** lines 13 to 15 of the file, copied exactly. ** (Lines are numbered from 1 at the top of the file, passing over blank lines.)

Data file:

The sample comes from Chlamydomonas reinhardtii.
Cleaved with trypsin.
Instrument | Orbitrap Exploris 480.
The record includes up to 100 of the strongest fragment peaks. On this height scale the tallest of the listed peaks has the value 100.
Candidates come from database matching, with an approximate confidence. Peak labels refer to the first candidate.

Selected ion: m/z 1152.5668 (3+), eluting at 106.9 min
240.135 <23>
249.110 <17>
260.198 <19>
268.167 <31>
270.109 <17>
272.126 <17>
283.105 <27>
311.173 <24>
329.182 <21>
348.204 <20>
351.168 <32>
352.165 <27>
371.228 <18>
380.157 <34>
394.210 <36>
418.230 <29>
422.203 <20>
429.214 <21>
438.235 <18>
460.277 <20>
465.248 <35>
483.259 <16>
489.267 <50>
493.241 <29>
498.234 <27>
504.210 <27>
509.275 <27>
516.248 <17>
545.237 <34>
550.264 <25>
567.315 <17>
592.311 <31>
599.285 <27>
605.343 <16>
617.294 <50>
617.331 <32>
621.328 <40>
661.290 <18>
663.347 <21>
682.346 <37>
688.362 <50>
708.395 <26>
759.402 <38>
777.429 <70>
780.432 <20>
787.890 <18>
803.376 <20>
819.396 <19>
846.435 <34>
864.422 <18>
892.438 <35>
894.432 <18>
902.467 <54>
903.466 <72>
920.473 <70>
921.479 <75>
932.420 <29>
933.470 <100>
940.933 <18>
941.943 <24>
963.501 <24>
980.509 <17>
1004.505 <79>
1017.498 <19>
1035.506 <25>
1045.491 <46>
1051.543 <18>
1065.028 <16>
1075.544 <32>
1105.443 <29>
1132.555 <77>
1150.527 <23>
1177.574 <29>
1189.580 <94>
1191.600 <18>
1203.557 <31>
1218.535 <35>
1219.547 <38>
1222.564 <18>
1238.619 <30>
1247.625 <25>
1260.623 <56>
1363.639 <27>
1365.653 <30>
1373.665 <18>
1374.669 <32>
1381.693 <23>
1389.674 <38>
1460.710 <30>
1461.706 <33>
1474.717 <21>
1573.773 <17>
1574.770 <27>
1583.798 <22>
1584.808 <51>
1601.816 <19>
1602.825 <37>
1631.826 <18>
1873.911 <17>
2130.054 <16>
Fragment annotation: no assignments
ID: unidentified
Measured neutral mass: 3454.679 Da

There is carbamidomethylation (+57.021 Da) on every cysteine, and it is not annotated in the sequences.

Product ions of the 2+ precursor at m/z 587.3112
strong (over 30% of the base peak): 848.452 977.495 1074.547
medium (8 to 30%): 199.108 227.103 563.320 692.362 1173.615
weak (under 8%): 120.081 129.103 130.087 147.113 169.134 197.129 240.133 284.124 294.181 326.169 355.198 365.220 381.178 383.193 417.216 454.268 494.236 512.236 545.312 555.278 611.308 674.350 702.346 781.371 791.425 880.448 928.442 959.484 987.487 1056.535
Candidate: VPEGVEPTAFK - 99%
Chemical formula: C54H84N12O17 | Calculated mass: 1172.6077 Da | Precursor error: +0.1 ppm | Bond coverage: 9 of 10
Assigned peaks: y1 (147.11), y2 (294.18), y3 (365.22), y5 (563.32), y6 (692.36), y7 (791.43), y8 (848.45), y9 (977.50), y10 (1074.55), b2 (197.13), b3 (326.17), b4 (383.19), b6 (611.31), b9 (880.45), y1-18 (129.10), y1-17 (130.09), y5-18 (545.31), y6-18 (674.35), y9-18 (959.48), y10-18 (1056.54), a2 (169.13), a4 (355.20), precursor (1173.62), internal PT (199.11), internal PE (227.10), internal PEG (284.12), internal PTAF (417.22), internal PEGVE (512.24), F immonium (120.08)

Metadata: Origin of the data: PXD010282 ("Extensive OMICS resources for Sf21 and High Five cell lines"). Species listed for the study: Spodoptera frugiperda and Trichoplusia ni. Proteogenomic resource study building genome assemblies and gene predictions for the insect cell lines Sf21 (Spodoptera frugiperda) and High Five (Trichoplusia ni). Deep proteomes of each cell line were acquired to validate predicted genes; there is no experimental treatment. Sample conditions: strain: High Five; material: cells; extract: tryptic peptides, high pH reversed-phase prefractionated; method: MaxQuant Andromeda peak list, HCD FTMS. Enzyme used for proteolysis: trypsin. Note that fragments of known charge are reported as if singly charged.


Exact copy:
283.105 <27>
311.173 <24>
329.182 <21>